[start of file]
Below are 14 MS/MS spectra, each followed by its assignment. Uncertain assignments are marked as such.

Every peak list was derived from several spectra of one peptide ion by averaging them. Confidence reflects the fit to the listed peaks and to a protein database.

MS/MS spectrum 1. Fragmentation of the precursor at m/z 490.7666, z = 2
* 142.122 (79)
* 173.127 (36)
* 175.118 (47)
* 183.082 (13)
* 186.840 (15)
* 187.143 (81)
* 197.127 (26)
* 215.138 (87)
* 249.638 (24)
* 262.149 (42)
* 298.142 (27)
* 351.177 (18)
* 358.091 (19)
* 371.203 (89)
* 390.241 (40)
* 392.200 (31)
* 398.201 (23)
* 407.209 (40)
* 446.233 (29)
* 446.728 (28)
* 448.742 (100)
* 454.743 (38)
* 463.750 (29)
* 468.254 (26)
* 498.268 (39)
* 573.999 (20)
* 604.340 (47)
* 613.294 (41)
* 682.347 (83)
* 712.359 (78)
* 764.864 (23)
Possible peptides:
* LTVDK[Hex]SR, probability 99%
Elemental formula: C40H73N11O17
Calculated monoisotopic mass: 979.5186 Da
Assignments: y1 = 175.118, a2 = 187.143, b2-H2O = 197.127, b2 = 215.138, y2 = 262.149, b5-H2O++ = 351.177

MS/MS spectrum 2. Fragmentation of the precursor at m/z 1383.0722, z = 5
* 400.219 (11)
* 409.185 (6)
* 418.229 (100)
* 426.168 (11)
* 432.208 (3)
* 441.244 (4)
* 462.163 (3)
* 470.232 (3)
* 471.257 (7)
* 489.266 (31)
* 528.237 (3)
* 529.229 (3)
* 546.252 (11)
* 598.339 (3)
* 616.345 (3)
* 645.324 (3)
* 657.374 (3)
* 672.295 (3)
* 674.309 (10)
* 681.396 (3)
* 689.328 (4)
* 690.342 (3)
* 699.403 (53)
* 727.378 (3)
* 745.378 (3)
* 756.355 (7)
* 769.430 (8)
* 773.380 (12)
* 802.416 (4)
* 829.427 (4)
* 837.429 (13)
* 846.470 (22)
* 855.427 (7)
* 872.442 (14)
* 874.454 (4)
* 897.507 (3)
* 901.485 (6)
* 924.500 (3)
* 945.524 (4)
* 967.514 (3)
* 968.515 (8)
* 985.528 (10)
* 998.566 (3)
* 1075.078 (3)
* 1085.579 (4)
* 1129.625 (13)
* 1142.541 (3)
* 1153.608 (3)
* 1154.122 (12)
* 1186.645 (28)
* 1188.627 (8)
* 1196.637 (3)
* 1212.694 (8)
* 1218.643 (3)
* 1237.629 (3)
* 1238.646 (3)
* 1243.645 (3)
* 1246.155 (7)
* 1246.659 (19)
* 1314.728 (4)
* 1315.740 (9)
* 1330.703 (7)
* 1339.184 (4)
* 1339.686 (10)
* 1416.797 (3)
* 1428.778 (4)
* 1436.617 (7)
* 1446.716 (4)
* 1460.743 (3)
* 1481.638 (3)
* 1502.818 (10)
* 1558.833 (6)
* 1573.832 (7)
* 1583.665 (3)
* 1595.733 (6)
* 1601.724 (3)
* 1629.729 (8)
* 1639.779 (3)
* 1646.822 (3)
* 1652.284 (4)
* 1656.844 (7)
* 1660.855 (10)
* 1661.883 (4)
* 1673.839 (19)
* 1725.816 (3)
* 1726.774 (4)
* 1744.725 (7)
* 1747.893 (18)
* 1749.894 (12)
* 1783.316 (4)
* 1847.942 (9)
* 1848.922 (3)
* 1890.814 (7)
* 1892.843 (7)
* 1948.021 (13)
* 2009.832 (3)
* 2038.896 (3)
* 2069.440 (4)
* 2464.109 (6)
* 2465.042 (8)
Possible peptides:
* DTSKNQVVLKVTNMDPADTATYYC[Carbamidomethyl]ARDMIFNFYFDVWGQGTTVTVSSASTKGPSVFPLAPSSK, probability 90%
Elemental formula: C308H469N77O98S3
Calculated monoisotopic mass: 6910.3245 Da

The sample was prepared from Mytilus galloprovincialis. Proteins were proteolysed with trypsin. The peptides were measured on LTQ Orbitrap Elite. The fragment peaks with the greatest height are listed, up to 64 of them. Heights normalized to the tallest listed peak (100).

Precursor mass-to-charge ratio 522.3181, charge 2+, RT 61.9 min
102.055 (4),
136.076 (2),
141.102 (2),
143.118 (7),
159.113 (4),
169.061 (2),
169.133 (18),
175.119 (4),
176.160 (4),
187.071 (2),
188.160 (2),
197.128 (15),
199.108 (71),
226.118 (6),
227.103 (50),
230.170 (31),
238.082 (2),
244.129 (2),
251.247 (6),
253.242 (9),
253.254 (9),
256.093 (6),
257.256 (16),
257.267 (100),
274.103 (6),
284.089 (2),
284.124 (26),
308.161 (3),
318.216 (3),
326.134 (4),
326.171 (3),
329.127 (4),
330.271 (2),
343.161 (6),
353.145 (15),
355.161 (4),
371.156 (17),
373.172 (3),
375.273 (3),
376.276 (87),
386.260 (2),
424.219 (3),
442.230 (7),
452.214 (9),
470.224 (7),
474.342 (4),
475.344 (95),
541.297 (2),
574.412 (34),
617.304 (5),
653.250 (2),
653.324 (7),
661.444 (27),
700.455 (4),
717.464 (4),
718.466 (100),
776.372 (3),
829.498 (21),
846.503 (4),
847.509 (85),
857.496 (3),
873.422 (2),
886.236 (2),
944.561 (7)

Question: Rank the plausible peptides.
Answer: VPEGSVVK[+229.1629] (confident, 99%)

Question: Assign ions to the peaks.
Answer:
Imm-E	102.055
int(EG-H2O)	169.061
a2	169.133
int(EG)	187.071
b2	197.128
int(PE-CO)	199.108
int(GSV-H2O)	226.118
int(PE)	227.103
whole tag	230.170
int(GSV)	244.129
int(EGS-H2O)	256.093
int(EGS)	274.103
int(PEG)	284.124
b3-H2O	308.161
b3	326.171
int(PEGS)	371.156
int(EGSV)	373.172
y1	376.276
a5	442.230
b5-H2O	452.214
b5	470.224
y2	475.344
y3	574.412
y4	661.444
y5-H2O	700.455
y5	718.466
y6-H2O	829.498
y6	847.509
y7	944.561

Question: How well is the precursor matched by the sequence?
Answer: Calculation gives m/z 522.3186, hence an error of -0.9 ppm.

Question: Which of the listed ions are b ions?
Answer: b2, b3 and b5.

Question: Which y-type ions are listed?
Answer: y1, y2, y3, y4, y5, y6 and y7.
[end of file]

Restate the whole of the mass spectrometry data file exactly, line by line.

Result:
Below are 14 MS/MS spectra, each followed by its assignment. Uncertain assignments are marked as such.

Every peak list was derived from several spectra of one peptide ion by averaging them. Confidence reflects the fit to the listed peaks and to a protein database.

MS/MS spectrum 1. Fragmentation of the precursor at m/z 490.7666, z = 2
* 142.122 (79)
* 173.127 (36)
* 175.118 (47)
* 183.082 (13)
* 186.840 (15)
* 187.143 (81)
* 197.127 (26)
* 215.138 (87)
* 249.638 (24)
* 262.149 (42)
* 298.142 (27)
* 351.177 (18)
* 358.091 (19)
* 371.203 (89)
* 390.241 (40)
* 392.200 (31)
* 398.201 (23)
* 407.209 (40)
* 446.233 (29)
* 446.728 (28)
* 448.742 (100)
* 454.743 (38)
* 463.750 (29)
* 468.254 (26)
* 498.268 (39)
* 573.999 (20)
* 604.340 (47)
* 613.294 (41)
* 682.347 (83)
* 712.359 (78)
* 764.864 (23)
Possible peptides:
* LTVDK[Hex]SR, probability 99%
Elemental formula: C40H73N11O17
Calculated monoisotopic mass: 979.5186 Da
Assignments: y1 = 175.118, a2 = 187.143, b2-H2O = 197.127, b2 = 215.138, y2 = 262.149, b5-H2O++ = 351.177

MS/MS spectrum 2. Fragmentation of the precursor at m/z 1383.0722, z = 5
* 400.219 (11)
* 409.185 (6)
* 418.229 (100)
* 426.168 (11)
* 432.208 (3)
* 441.244 (4)
* 462.163 (3)
* 470.232 (3)
* 471.257 (7)
* 489.266 (31)
* 528.237 (3)
* 529.229 (3)
* 546.252 (11)
* 598.339 (3)
* 616.345 (3)
* 645.324 (3)
* 657.374 (3)
* 672.295 (3)
* 674.309 (10)
* 681.396 (3)
* 689.328 (4)
* 690.342 (3)
* 699.403 (53)
* 727.378 (3)
* 745.378 (3)
* 756.355 (7)
* 769.430 (8)
* 773.380 (12)
* 802.416 (4)
* 829.427 (4)
* 837.429 (13)
* 846.470 (22)
* 855.427 (7)
* 872.442 (14)
* 874.454 (4)
* 897.507 (3)
* 901.485 (6)
* 924.500 (3)
* 945.524 (4)
* 967.514 (3)
* 968.515 (8)
* 985.528 (10)
* 998.566 (3)
* 1075.078 (3)
* 1085.579 (4)
* 1129.625 (13)
* 1142.541 (3)
* 1153.608 (3)
* 1154.122 (12)
* 1186.645 (28)
* 1188.627 (8)
* 1196.637 (3)
* 1212.694 (8)
* 1218.643 (3)
* 1237.629 (3)
* 1238.646 (3)
* 1243.645 (3)
* 1246.155 (7)
* 1246.659 (19)
* 1314.728 (4)
* 1315.740 (9)
* 1330.703 (7)
* 1339.184 (4)
* 1339.686 (10)
* 1416.797 (3)
* 1428.778 (4)
* 1436.617 (7)
* 1446.716 (4)
* 1460.743 (3)
* 1481.638 (3)
* 1502.818 (10)
* 1558.833 (6)
* 1573.832 (7)
* 1583.665 (3)
* 1595.733 (6)
* 1601.724 (3)
* 1629.729 (8)
* 1639.779 (3)
* 1646.822 (3)
* 1652.284 (4)
* 1656.844 (7)
* 1660.855 (10)
* 1661.883 (4)
* 1673.839 (19)
* 1725.816 (3)
* 1726.774 (4)
* 1744.725 (7)
* 1747.893 (18)
* 1749.894 (12)
* 1783.316 (4)
* 1847.942 (9)
* 1848.922 (3)
* 1890.814 (7)
* 1892.843 (7)
* 1948.021 (13)
* 2009.832 (3)
* 2038.896 (3)
* 2069.440 (4)
* 2464.109 (6)
* 2465.042 (8)
Possible peptides:
* DTSKNQVVLKVTNMDPADTATYYC[Carbamidomethyl]ARDMIFNFYFDVWGQGTTVTVSSASTKGPSVFPLAPSSK, probability 90%
Elemental formula: C308H469N77O98S3
Calculated monoisotopic mass: 6910.3245 Da

The sample was prepared from Mytilus galloprovincialis. Proteins were proteolysed with trypsin. The peptides were measured on LTQ Orbitrap Elite. The fragment peaks with the greatest height are listed, up to 64 of them. Heights normalized to the tallest listed peak (100).

Precursor mass-to-charge ratio 522.3181, charge 2+, RT 61.9 min
102.055 (4),
136.076 (2),
141.102 (2),
143.118 (7),
159.113 (4),
169.061 (2),
169.133 (18),
175.119 (4),
176.160 (4),
187.071 (2),
188.160 (2),
197.128 (15),
199.108 (71),
226.118 (6),
227.103 (50),
230.170 (31),
238.082 (2),
244.129 (2),
251.247 (6),
253.242 (9),
253.254 (9),
256.093 (6),
257.256 (16),
257.267 (100),
274.103 (6),
284.089 (2),
284.124 (26),
308.161 (3),
318.216 (3),
326.134 (4),
326.171 (3),
329.127 (4),
330.271 (2),
343.161 (6),
353.145 (15),
355.161 (4),
371.156 (17),
373.172 (3),
375.273 (3),
376.276 (87),
386.260 (2),
424.219 (3),
442.230 (7),
452.214 (9),
470.224 (7),
474.342 (4),
475.344 (95),
541.297 (2),
574.412 (34),
617.304 (5),
653.250 (2),
653.324 (7),
661.444 (27),
700.455 (4),
717.464 (4),
718.466 (100),
776.372 (3),
829.498 (21),
846.503 (4),
847.509 (85),
857.496 (3),
873.422 (2),
886.236 (2),
944.561 (7)

Question: Rank the plausible peptides.
Answer: VPEGSVVK[+229.1629] (confident, 99%)

Question: Assign ions to the peaks.
Answer:
Imm-E	102.055
int(EG-H2O)	169.061
a2	169.133
int(EG)	187.071
b2	197.128
int(PE-CO)	199.108
int(GSV-H2O)	226.118
int(PE)	227.103
whole tag	230.170
int(GSV)	244.129
int(EGS-H2O)	256.093
int(EGS)	274.103
int(PEG)	284.124
b3-H2O	308.161
b3	326.171
int(PEGS)	371.156
int(EGSV)	373.172
y1	376.276
a5	442.230
b5-H2O	452.214
b5	470.224
y2	475.344
y3	574.412
y4	661.444
y5-H2O	700.455
y5	718.466
y6-H2O	829.498
y6	847.509
y7	944.561

Question: How well is the precursor matched by the sequence?
Answer: Calculation gives m/z 522.3186, hence an error of -0.9 ppm.

Question: Which of the listed ions are b ions?
Answer: b2, b3 and b5.

Question: Which y-type ions are listed?
Answer: y1, y2, y3, y4, y5, y6 and y7.